The transfer system is an intrinsic part of the sport of football. It enables players to move from club to club to improve the fortunes of the club acquiring their services but also in the case where a transfer fee is paid can improve the fortunes of the selling club by providing them with much needed finance.
The movement of football players is also an intrinsic part of the sport of football following certain legal decisions, most notably in the Bosman case and in the Webber case involving Article 17 of the FIFA Transfer Regulations.
As a consequence of these decisions the importance of footballers not being legally restrained from moving from club to club can be seen.
Currently under the FIFA Transfer Regulations a football player is unable to play for more than three teams in one season. This applies whether the player has been transferred or simply is on loan with that club.
This also applies regardless of what country that player has plied his trade in, whether that is in Europe, Africa or South America. As long as a player has represented a club in a league under the adjudication of a FIFA Member Association they will only be able to play for three different clubs.
However, this does mean that a football player is free to represent a total of three different clubs in any league in the world over the course of one season.
If we take the example of a football player moving between two clubs which ply their trade in the FA Premier League during the season we see the possibility of that player playing in the following domestic competitions:
If a player has already represented another team in a match in the FA Cup or the Football League Cup then they will not be able to represent their new club in that competition during the same season. This is a concept which is known as being Cup Tied.
However, this rule does not apply to the FA Premier League meaning that a player can play for more than one club in that competition in the same season.
As the cup competitions in England only contain a certain number of matches it is regarded as unfair if a team can purchase a player who has already played in the competition for another club to bolster their chances of winning the trophy.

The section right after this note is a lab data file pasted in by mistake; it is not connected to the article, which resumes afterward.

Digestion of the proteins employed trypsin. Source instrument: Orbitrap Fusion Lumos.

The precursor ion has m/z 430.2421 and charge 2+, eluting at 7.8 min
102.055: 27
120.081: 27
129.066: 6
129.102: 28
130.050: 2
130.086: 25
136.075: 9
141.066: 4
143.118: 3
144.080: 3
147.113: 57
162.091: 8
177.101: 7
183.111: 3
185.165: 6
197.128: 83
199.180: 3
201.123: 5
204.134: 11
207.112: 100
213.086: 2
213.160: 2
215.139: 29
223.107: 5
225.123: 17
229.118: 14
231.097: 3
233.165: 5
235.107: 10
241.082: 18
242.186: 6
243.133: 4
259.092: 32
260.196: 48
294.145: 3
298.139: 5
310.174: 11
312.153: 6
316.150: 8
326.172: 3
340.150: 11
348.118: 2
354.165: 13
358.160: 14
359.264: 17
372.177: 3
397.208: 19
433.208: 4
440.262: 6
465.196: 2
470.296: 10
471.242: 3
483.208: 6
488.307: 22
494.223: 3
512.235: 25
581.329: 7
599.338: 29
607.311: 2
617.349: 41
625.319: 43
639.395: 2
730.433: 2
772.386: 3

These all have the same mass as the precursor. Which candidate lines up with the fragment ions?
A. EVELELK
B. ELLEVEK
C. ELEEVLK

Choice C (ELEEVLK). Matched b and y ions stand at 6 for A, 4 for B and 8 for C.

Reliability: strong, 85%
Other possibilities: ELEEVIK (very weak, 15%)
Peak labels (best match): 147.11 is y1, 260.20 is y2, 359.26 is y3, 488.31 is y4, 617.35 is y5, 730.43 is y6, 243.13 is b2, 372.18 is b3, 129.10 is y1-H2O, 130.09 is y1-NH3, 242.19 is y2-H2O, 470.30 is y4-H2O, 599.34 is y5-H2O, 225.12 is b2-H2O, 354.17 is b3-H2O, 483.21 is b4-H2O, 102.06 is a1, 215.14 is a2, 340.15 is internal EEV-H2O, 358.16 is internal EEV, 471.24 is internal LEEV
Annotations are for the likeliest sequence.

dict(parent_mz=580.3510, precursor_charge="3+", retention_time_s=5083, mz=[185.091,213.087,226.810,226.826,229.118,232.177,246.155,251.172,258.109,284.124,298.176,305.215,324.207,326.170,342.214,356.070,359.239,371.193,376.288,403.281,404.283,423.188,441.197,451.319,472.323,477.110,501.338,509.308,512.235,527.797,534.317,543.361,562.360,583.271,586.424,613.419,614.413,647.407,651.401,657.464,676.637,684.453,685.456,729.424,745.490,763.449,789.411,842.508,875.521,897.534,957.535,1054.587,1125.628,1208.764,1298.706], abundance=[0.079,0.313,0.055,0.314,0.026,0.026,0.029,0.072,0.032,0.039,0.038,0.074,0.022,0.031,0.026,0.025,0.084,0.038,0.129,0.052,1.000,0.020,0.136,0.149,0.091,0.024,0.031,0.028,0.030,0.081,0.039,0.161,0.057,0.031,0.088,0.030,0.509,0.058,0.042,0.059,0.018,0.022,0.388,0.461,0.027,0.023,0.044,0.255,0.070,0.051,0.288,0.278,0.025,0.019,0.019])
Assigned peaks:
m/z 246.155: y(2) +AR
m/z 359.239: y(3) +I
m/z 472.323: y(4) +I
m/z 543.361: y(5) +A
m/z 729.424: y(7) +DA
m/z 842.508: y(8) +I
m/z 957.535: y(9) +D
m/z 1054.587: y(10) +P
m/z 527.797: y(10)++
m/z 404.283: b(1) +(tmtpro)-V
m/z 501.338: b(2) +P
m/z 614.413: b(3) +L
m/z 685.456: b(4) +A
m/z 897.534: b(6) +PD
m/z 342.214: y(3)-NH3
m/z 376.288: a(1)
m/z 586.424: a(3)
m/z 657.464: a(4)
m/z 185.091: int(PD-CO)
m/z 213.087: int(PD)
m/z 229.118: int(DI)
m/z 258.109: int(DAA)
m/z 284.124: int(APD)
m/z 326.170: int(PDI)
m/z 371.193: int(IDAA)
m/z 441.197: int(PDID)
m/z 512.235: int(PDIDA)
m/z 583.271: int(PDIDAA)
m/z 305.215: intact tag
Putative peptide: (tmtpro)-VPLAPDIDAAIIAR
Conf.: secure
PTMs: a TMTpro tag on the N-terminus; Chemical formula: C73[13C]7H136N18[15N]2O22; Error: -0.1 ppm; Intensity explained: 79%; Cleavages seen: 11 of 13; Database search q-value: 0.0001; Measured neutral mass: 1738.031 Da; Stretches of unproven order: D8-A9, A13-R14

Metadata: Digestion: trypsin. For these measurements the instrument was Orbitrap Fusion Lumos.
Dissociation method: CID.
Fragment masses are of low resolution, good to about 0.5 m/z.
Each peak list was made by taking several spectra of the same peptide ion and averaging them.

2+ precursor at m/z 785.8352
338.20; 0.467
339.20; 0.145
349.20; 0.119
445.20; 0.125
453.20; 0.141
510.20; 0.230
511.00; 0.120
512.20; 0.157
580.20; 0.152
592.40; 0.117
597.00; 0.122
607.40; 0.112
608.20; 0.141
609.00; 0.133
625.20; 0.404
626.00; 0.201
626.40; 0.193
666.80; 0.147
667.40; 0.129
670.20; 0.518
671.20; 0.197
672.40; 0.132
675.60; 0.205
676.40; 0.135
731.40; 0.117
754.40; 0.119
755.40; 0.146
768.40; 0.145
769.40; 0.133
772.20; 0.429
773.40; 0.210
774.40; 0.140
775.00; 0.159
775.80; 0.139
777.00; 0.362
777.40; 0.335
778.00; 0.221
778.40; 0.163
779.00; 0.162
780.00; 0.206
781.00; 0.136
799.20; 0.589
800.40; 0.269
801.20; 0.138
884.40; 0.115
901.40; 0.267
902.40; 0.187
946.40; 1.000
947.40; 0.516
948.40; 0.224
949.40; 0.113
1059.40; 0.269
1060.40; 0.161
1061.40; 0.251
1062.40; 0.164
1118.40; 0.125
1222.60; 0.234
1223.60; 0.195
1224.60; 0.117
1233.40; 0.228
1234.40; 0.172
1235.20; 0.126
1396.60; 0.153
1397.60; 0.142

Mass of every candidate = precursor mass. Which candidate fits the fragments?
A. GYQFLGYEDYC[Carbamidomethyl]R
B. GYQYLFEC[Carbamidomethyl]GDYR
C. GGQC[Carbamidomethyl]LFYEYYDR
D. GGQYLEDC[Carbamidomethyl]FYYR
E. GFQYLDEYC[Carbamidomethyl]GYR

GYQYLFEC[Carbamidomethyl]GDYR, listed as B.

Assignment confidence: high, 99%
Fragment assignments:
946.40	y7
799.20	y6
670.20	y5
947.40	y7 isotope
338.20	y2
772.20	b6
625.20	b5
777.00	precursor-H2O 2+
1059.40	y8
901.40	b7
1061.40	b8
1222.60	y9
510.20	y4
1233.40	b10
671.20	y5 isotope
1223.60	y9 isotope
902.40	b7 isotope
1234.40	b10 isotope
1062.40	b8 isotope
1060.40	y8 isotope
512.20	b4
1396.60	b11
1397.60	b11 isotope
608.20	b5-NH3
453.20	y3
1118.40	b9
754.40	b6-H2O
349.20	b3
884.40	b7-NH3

Accordingly a player can only play for one club in either the FA Cup or the Football League Cup in a particular season.
It must be remembered that the imposition of two transfer windows throughout one season was only implemented by FIFA in 2003. Prior to this players could move between clubs at any stage during the season. This meant that a team could purchase a player just before the FA Cup final but they would not be able to use them if they had already played in the tournament.
However, in most seasons the FA Cup will start after the January transfer window meaning that players will not have played in the FA Cup yet that season if they move in January.
However, they will still have been able to play in the Football League Cup.
This concept of being cup tied applies to players moving between any levels in the English game. Lower league clubs will play the earlier rounds of the FA Cup prior to January so if a player moves in the window he may have already played in the FA Cup and will therefore not be able to play in the competition for his new club.
This concept also applies to European competitions as well as domestic competitions meaning that a player who has already played in the UEFA Champions League will not be able to play for another club in that competition during the same season following a transfer.
This same concept applies to the Europa League. However, a player can play for one club in the Champions League then represent another club in the Europa League following a transfer.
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